This book is an enjoyable tale of two cats that travel around the country and camp with their adopted parents combines adventure and humor with photo cartoons to keep the reader smiling. It is told through the voice of Stormy, a black cat with a small white patch on his chest and a deep Siamese voice who emigrated from Mexico to Tucson, Arizona to find his new home in the early 1970’s.
Stormy in Heaven
After thirteen wonderful years on the road, Stormy is using this blog to communicate with all his fans from his hammock in cat heaven where he is cuddled next to Princess and is still nipping her ear.
Daddy and I collaborated to create a special bonus story for readers of my blog. This story is not in my published book and the incident occurred a week before I traded in my my hammock on earth for my hammock in the sky. I hope that you enjoy reading it.
Mommy and Daddy rarely pick up hitchhikers. In all my years of traveling with them, I can only recall one other time. But their kind hearts came through for some stranded bicyclists during July of 1983.
My name is Stormy and I am a 13 year-old, black, part Siamese cat with a white splotch on my chest. I have been traveling and camping with Mommy and Daddy ever since they adopted me in 1972 when I wandered into their lives during an Arizona rain storm, hence my name.
We had just spent the night camping in the city park near the ball field in Arcata, California. It was a rainy night and true to form, it began to leak around the roof vents of our Perris Valley pickup camper. After a restless night, Mommy and Daddy got up early to find a place to dry out the sleeping bags and get some roof sealant. We headed north on highway 101 and stopped in the very small town of Klamath where Mommy spotted a Laundromat right off the highway. Daddy left Mommy at the Laundromat to dry out the sleeping bags while he headed for a hardware store to purchase some roof sealant. On the way there, he noticed three bicyclists along the side of the road trying to repair a damaged front wheel on the young ladies bicycle, or rather I should say, we both noticed the long, curly, auburn hair of the female of the group. But we had more important things on our mind, so we continued on to the hardware store. Daddy found what he needed and headed back to pick up Mommy at the Laundromat.
When they were heading out of town, the three bicyclists were still there, but this time, they we thumbing a ride. Being bicyclists themselves, evidenced by the two bicycles hanging off the side of our camper towards the rear, they had to stop and try to help. When they got out of the pickup, they found out that Susan, Jim, and Paul were college students who were spending a week bicycling from the Bay Area to Eugene, Oregon, our destination as well. Susan’s bike had hit a pothole and the front tire blew and the wheel warped. They needed to get to a bike shop to see if they could buy a new wheel and wondered if we could give them a lift to Crescent City, fifteen miles up the road where there was a bike shop. We said we would love to help, but there was no way we could fit three people, three bicycles, my kitty litter pan and water dish, not to mention moi in the back of our camper.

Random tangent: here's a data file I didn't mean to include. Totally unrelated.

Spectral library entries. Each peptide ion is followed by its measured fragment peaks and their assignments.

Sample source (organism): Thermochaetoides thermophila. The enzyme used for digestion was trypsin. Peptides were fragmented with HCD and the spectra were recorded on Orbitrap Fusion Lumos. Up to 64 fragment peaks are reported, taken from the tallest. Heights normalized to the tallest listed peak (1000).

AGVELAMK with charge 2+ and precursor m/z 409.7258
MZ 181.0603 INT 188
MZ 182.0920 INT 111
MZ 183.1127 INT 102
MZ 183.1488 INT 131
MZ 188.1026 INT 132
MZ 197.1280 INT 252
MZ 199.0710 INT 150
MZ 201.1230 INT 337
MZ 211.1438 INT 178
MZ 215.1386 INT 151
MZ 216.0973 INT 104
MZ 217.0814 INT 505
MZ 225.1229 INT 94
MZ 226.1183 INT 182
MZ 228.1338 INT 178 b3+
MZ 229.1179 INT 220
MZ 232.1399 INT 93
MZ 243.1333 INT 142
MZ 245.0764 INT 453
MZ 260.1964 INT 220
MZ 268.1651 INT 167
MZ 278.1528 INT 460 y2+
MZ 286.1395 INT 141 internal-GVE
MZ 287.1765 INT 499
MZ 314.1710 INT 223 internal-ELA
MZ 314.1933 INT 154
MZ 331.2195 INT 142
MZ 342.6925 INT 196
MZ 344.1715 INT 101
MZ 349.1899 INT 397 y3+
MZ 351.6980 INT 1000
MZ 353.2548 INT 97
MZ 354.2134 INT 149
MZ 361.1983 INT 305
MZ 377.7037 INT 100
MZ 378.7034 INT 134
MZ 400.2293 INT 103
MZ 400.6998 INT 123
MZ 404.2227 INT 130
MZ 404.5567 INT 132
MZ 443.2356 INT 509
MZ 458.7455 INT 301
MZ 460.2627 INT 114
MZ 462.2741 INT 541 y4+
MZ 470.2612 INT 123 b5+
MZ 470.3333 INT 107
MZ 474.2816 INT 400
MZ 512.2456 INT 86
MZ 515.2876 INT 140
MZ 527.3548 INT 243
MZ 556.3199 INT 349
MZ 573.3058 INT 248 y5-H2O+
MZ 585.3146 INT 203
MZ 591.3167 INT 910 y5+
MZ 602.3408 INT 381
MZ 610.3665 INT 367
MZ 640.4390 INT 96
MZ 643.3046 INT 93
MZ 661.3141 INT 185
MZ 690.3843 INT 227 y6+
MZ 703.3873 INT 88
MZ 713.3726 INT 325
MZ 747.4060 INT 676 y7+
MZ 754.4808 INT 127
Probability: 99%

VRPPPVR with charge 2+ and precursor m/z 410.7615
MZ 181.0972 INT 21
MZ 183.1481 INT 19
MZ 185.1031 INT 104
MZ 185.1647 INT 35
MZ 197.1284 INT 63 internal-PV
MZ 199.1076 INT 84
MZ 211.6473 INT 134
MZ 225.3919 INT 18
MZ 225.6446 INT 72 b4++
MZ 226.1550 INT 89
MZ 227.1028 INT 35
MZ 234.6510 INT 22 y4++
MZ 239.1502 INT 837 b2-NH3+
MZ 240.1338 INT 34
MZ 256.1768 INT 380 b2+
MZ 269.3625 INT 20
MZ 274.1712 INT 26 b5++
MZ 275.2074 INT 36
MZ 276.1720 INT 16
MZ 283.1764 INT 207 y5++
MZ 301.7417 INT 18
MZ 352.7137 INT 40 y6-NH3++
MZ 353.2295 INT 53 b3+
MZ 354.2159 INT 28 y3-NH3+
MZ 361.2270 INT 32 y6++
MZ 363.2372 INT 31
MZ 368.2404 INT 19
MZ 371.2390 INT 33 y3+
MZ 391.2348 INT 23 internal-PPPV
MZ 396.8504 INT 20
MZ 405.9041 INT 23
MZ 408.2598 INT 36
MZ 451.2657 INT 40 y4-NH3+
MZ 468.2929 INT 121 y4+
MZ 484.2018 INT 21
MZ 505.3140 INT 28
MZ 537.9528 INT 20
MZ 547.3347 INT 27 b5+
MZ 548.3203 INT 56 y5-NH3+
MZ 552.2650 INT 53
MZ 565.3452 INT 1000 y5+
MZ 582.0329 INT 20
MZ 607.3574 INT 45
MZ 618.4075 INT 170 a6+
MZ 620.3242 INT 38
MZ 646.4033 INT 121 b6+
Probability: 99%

But Jim was more optimistic and said, “I think we can do it, if you don’t mind my trying.”
Daddy responded, “Sure, give it a try. If we can’t get you in, we could leave one of you here with the bikes and then bring the others back after the bike is repaired.”
Susan smiled and purred, “We can make believe we are cramming a dozen people in a Volkswagon.”
While Mommy and I went for a walk on my leash, Daddy removed the tabletop from between the side seats and placed it upside down on the cab-over bed. He put my kitty litter pan and water dish on top of the tabletop so that the floor space area of two feet by six feet was completely clear. Then Jim and Paul went to work.
The challenge was figuring out where the handlebars would go so that three bikes would fit in. The first bike went in upside down so the handlebars were out of the way on the floor. The second bike went in right side up with the handlebars facing the front. The last bike was the real challenge as we needed the handlebars to face the rear and they were too wide to fit through the door and there was no room to twist them sideways. Jim had Paul climb into the camper and lift the third bike as high as he could while Jim fiddled with the handlebars. Lo and behold, they got the bike in and lowered it down to floor level.
With everything loaded, all that remained was to get the remaining two passengers inside. Susan and Jim climbed over the bikes and joined Paul on the side seats with their legs pulled in to their chins. I joined Mommy and Daddy in the cab and off we went to Crescent City.
At Crescent City, we discovered that the bike shop did not have the replacement wheel Susan needed. Before picking up the bikers, our plan was to find a campsite nearby in order to repair the roof and get some sleep before heading to Eugene the next day. Since it was still raining and we couldn’t repair the roof until it stopped, we offered to drive on to Eugene that day and bring our passengers to their destination. After everyone climbed back in and adjusted their position for the 200-mile journey, I decided it was time to cuddle up with Susan. I climbed through the sliding window between the cab and camper and found a nice comfortable spot on Susan’s lap.
All of us arrived safely although a little cramped. Susan, Jim, and Paul were very grateful for our assistance and we enjoyed their company. The sun was out in Eugene and we repaired our roof and got a good night’s sleep.
This trip turned out to be my last camping trip as the tumor in my bladder got so big, I couldn’t use my kitty litter pan any more. I’m still smiling thinking of Susan and that fun trip as I swing in my “hammock in the sky.”